It’s a special kind of romantic comedy that successfully deals with a more important issue than a couple of Hollywood stars sleeping together. The Guru, in which Ramu Gupta (Jimi Mistry) spends equal time pining for an acting career and a glimpse at Heather Graham’s breasts, is not that movie. There’s a message in there somewhere — perhaps it’s the movie’s parody of American cultists, a joke made all the more explicit by Ramu’s accidental success at playing guru to dozens of rich New Yorkers. He’s a fraud from the very first moment he dons the turban at a dinner party where the previously scheduled swami has passed out drunk. It makes you wonder where Dr. Phil found his superhero costume.
The story itself of The Guru isn’t so bad, if you can stomach the treacly Lifetime moments in Ramu’s voyage of self-discovery as he ministers to the shallow sexual psyches of the Upper East Side. The Indian dance instructor leaves his native country for America and a job in the movies, excited beyond all reason at reuniting with his cousin, Vijay, who has struck it rich in the land of opportunity. When Ramu learns that Vijay’s tales of red Benzes and fat wallets are all lies, he mopes briefly before hitting the streets in search of work. He ends up in the clutches of porn producer Dwain (Michael McKean), who renames him Rammy, throws him in an island native outfit and tells him to get to work on his lead actress, Sharonna (Graham). Ramu just stands there, shocked and confused at what he’s gotten himself into (he thought it was a legit acting job), limp as a noodle.
Ramu comes off a little gay at first, but by the time he starts wearing eyeliner and turbans, his heterosexuality is assured thanks to his new sex tutor, Sharonna. She’s got problems of her own — doesn’t mind working in porn, but can’t let her firefighter boyfriend find out she’s not a prim Catholic schoolteacher — and when Ramu shows up on her doorstep asking for acting advice, she takes his wang under her wing.
It’s Sharonna’s personal views on human sexuality that Ramu spouts to the wealthy folk when put on the spot the night of his unexpected guru initiation, and her great insights into how to improve one’s sex life lead the dinner party crowd to dub him the “Swami of Sex.”
Bored rich girl fad-follower Lexi (Marisa Tomei) drops her obsession with Buddhism and becomes Ramu’s lover and manager in the downtime between her histrionic fits, booking him into the living rooms of frigid Park Avenue. Ramu feels bad about milking Sharonna for every last drop of wisdom, but when the money starts rolling in he pushes his guilt into a box and locks it. It’s hard to stop once you’re finally closing in on that Mercedes.
Mistry does an adequate job of handling Ramu’s sometimes bewildering immigrant innocence, but he’s no star. The Guru is second-rate cast all the way, completely appropriate for a second-rate film. Graham is also in wide-eyed mode, in touch with her emotions yet blind to what’s really going on around her. Sharonna makes for a vaguely interesting bookend to Graham’s previous foray into the business of skin in Boogie Nights. While Roller Girl barely said a word in the latter, Sharonna is verbose enough that the two characters probably average out to a normal amount of dialogue.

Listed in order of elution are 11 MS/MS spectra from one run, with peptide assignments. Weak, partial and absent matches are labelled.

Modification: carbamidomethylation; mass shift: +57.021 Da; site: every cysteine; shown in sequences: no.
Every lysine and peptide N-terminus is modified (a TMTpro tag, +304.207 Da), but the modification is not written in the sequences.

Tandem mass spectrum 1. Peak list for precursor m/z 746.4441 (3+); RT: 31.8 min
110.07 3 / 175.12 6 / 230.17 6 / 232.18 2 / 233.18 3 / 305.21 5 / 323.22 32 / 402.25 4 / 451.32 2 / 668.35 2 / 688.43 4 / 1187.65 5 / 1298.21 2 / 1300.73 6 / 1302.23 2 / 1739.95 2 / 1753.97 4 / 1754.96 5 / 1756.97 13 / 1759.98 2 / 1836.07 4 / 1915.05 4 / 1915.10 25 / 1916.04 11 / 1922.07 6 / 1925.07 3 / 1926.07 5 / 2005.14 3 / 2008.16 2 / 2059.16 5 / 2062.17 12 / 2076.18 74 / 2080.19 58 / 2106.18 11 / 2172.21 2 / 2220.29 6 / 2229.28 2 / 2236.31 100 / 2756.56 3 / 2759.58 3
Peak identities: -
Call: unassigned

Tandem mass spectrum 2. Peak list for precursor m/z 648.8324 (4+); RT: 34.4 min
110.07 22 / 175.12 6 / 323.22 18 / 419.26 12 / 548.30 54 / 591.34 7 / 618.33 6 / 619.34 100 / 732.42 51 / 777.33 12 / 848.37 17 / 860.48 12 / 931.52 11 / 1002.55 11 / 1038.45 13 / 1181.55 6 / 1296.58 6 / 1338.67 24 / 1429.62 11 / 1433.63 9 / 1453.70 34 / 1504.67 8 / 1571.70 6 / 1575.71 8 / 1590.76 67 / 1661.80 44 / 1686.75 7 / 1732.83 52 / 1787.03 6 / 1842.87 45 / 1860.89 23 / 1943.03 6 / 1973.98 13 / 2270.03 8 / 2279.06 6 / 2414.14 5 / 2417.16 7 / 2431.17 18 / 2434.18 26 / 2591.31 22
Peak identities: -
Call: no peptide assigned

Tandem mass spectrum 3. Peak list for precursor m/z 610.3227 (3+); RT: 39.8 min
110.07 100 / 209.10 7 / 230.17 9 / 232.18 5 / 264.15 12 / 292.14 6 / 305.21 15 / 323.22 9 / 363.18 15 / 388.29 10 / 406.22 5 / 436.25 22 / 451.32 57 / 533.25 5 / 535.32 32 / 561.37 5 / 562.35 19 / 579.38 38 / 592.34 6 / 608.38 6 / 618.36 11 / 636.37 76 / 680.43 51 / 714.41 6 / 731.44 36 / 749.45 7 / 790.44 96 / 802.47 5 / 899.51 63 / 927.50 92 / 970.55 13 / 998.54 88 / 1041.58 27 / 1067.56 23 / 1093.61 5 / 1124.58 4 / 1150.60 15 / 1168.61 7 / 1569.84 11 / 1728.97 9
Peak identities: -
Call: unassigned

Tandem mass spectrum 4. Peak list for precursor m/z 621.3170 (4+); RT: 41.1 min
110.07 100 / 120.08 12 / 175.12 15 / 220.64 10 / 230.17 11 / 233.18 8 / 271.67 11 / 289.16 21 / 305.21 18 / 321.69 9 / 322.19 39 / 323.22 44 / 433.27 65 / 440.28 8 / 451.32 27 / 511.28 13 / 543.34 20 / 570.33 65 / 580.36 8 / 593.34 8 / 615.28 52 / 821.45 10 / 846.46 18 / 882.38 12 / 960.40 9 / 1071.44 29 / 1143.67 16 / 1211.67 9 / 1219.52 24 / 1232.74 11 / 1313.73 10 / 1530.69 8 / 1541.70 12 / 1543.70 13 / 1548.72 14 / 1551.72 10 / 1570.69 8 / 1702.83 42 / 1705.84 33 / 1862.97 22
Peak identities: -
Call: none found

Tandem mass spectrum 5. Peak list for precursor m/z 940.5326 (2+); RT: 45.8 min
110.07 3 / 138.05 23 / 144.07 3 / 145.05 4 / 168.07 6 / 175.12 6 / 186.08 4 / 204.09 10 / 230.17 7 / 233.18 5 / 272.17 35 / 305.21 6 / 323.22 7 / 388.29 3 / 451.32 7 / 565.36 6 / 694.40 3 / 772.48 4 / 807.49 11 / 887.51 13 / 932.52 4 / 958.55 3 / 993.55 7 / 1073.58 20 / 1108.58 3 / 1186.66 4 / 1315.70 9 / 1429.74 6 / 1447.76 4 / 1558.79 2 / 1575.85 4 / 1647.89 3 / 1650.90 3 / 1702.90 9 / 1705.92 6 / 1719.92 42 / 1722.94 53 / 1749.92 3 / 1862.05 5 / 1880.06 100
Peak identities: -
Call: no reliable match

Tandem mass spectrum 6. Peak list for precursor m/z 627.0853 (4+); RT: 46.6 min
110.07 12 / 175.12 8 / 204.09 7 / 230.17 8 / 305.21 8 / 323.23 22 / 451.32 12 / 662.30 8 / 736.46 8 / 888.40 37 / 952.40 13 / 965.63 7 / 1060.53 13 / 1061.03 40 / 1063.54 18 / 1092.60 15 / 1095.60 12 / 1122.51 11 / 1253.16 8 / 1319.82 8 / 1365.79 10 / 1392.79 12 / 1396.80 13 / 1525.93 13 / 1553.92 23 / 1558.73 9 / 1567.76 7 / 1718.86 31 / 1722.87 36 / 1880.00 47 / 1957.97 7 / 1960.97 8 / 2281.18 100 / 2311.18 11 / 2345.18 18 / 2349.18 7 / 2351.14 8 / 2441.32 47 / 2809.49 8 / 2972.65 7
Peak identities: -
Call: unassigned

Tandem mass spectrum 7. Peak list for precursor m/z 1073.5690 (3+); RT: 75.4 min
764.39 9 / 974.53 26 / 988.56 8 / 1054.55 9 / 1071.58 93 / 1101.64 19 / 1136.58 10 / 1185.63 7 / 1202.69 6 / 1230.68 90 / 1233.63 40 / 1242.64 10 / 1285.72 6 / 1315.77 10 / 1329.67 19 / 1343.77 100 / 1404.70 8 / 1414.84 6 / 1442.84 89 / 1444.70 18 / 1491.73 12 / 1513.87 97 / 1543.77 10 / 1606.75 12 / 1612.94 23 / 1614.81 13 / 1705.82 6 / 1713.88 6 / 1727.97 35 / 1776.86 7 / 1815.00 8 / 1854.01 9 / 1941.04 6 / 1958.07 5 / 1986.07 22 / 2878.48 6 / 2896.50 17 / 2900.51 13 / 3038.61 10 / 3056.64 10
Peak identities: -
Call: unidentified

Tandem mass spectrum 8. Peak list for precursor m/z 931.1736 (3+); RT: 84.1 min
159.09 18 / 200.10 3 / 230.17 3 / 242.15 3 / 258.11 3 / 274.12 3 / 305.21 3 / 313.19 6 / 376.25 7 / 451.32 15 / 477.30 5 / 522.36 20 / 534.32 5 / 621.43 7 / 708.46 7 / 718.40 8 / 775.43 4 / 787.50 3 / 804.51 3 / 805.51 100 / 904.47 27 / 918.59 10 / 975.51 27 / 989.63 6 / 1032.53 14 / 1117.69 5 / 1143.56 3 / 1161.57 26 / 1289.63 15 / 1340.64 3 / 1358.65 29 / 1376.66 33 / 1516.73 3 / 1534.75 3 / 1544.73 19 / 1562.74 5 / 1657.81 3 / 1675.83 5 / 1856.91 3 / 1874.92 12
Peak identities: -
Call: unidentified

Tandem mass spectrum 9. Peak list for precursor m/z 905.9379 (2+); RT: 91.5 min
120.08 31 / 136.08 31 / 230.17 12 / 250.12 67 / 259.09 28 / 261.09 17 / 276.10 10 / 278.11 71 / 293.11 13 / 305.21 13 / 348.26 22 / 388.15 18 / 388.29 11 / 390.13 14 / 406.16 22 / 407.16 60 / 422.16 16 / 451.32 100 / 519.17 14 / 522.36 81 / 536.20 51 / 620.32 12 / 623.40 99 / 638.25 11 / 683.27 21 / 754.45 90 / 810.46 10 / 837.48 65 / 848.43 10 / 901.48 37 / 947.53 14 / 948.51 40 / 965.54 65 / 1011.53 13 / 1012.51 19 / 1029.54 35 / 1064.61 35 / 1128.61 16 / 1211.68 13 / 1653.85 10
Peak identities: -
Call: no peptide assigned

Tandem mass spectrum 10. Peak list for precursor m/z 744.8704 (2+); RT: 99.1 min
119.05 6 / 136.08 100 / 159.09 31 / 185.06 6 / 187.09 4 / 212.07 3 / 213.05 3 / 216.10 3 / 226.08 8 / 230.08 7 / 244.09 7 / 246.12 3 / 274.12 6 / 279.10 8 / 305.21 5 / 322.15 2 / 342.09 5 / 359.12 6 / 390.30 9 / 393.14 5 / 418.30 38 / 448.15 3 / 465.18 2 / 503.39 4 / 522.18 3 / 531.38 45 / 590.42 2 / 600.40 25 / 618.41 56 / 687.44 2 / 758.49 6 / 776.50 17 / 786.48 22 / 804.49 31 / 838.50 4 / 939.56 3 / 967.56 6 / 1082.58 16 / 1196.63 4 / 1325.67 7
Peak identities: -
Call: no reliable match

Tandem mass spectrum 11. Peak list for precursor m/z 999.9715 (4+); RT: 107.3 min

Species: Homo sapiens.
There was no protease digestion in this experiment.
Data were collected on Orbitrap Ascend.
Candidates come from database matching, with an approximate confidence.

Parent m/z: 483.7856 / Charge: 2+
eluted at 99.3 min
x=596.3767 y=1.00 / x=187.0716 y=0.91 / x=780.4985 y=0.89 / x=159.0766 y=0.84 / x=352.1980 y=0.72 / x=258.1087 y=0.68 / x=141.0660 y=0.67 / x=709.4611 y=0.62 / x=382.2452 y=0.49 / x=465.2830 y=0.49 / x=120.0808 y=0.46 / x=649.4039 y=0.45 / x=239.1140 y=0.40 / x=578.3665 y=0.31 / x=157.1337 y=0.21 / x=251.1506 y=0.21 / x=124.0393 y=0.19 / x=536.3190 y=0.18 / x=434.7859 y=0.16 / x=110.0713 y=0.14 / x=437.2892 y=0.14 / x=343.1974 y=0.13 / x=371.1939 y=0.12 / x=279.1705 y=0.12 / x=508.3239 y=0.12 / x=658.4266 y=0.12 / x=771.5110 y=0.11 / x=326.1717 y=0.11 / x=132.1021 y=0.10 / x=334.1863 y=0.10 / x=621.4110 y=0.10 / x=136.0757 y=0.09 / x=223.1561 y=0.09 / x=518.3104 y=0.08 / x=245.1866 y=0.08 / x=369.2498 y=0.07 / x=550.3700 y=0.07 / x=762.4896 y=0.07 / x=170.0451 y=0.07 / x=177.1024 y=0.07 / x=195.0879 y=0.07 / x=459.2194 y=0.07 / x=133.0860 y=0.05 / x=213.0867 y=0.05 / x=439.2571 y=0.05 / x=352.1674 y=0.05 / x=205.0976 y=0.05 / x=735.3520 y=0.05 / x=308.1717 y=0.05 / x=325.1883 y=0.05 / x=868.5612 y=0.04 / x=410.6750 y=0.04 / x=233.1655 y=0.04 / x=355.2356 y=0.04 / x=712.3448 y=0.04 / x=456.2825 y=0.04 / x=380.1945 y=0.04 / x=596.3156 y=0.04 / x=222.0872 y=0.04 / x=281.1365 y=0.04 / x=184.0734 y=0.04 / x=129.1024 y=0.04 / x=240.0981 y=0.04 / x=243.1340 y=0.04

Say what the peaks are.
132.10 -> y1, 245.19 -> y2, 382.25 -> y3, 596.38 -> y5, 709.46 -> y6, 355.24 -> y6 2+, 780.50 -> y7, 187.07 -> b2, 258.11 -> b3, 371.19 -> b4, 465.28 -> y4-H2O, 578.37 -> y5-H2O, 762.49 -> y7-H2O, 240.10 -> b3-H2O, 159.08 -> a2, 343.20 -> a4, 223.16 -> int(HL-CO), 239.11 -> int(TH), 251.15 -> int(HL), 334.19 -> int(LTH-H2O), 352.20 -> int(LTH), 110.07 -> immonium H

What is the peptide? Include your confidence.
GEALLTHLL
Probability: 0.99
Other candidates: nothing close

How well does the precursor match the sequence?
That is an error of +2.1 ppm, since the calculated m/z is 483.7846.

It could be argued that The Guru is really about artifice and the easy belief in false prophets, but a better movie would make argument unnecessary. Ramu, who wants so badly to be the star of the show, finds that it’s not so much fun to be the man behind the curtain. It’s stressful and only a matter of time before he tires of his act.
But it’s hard to believe that The Guru is that well stocked with subtext, or that it’s an allegory for anything when it’s by the book in so many other ways. The story ends in a church with a wedding and the usual happy-ending accoutrements of the romantic comedy — which translates into The Guru being anything but assured of the weighty legitimacy it probably isn’t even seeking.
Erin Podolsky writes about film for Metro Times. Send comments to firstname.lastname@example.org.
We welcome readers to submit letters regarding articles and content in Detroit Metro Times. Letters should be a minimum of 150 words, refer to content that has appeared on Detroit Metro Times, and must include the writer's full name, address, and phone number for verification purposes. No attachments will be considered. Writers of letters selected for publication will be notified via email. Letters may be edited and shortened for space.
Email us at email@example.com.
Detroit Metro Times works for you, and your support is essential.
Our small but mighty local team works tirelessly to bring you high-quality, uncensored news and cultural coverage of Detroit and beyond.
Unlike many newspapers, ours is free – and we'd like to keep it that way, because we believe, now more than ever, everyone deserves access to accurate, independent coverage of their community.
Whether it's a one-time acknowledgement of this article or an ongoing pledge, your support helps keep Detroit's true free press free.